The Child-Centered Case for Paid Parental Leave

In collaboration with the Government of Norway

The United States is, a 2014 International Labor Organization report notoriously found, one of only three countries in the world that does not guarantee some form of paid leave to its workers when they become parents. Though the 1993 Family and Medical Leave Act was intended to help, the law placed so many conditions on workers' eligibility that fewer than 20 percent of new mothers qualify. While most industrialized nations have offered workers paid maternity leave since the 1970s, many American mothers today lack even unpaid, job-protected leave when they give birth.

Paid leave has been shown to lower maternal and infant mortality rates, which are higher in the United States than any other developed country. In Norway, however, the picture is much different. Following a 1977 law that began allowing working mothers in Norway four months of paid leave and twelve months of unpaid leave, Norwegian economists who examined data on children born before and after it was implemented found startling long-range effects: lower high school dropout rates, higher rates of college attendances, and higher incomes well into adulthood.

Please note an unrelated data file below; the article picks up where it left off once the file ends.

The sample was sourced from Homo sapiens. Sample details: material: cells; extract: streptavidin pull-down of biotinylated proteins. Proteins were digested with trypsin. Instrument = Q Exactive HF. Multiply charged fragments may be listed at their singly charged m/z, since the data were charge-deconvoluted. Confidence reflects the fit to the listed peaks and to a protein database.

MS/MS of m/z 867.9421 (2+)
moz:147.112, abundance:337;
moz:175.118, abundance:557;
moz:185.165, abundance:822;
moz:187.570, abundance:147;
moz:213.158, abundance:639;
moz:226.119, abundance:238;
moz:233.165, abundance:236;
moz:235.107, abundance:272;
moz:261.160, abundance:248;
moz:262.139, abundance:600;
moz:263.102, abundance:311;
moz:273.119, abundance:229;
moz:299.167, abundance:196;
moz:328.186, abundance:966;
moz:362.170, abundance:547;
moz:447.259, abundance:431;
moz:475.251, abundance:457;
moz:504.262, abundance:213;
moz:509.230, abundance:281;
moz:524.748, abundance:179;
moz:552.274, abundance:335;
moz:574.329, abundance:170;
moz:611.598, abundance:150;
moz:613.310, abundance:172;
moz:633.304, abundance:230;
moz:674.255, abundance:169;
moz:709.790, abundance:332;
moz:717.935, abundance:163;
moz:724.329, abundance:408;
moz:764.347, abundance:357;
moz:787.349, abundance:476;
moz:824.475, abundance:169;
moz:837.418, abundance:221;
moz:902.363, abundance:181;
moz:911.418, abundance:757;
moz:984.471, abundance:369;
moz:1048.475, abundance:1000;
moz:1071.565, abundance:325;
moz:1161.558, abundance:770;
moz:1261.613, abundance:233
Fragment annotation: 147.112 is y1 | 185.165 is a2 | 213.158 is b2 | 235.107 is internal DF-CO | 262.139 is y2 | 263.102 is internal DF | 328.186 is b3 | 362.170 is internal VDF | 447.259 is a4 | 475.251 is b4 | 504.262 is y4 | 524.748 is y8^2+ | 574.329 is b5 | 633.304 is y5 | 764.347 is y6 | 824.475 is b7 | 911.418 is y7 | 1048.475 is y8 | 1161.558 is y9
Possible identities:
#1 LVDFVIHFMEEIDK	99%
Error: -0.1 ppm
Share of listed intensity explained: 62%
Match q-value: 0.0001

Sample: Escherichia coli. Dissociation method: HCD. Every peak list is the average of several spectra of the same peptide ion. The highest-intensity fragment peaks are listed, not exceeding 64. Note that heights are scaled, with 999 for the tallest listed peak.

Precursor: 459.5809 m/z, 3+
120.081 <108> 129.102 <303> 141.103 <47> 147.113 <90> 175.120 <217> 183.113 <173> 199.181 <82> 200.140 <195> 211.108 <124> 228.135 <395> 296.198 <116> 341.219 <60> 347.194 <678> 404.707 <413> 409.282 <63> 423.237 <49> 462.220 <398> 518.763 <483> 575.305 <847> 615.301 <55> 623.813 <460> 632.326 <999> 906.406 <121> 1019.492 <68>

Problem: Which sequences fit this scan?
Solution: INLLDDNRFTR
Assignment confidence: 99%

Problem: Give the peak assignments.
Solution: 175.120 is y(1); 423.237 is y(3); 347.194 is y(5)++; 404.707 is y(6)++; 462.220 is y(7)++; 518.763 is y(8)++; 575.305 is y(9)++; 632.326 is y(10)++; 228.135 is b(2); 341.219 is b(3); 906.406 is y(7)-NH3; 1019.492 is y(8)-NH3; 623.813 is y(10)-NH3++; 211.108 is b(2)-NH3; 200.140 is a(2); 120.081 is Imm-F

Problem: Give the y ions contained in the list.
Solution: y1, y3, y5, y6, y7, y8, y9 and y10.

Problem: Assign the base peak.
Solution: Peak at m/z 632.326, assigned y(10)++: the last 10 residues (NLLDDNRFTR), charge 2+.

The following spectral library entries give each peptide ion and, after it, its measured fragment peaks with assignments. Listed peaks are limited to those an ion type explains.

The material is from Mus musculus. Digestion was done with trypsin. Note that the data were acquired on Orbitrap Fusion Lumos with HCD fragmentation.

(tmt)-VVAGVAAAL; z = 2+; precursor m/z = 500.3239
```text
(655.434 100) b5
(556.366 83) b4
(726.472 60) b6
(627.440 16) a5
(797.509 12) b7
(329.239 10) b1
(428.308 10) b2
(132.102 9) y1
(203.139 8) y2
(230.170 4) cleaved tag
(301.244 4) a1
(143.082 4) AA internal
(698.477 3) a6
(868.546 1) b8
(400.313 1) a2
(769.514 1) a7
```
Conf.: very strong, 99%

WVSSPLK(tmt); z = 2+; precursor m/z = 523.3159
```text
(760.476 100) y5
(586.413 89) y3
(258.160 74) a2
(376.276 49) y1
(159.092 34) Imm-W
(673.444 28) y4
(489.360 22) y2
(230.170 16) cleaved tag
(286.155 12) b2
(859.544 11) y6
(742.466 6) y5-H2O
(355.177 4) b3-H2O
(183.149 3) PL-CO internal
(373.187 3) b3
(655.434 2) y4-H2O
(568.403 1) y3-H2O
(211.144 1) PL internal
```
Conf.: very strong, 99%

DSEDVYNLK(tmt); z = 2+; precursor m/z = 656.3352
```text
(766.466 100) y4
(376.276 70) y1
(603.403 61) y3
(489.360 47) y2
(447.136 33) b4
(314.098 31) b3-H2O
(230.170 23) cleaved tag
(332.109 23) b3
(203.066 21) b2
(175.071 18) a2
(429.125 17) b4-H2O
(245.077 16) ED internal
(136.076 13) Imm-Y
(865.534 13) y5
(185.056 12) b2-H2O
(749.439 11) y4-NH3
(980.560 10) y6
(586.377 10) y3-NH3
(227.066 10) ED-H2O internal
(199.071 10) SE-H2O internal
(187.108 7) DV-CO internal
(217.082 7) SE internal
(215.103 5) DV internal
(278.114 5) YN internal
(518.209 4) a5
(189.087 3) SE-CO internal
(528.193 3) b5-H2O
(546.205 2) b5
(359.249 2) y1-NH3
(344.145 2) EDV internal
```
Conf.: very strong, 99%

New America President and CEO Anne-Marie Slaughter and Her Excellency Solveig Horne led a discussion of paid parental leave and its potential impact on our nation's children.

Contributors:

Katherine Zoepf was a fellow in the Better Life Lab at New America. She is the author of Excellent Daughters: The Secret Lives of Young Women Who Are Transforming the Arab World

Anne-Marie Slaughter is the president and CEO of New America, a think ​and action ​tank dedicated to renewing America in the Digital Age.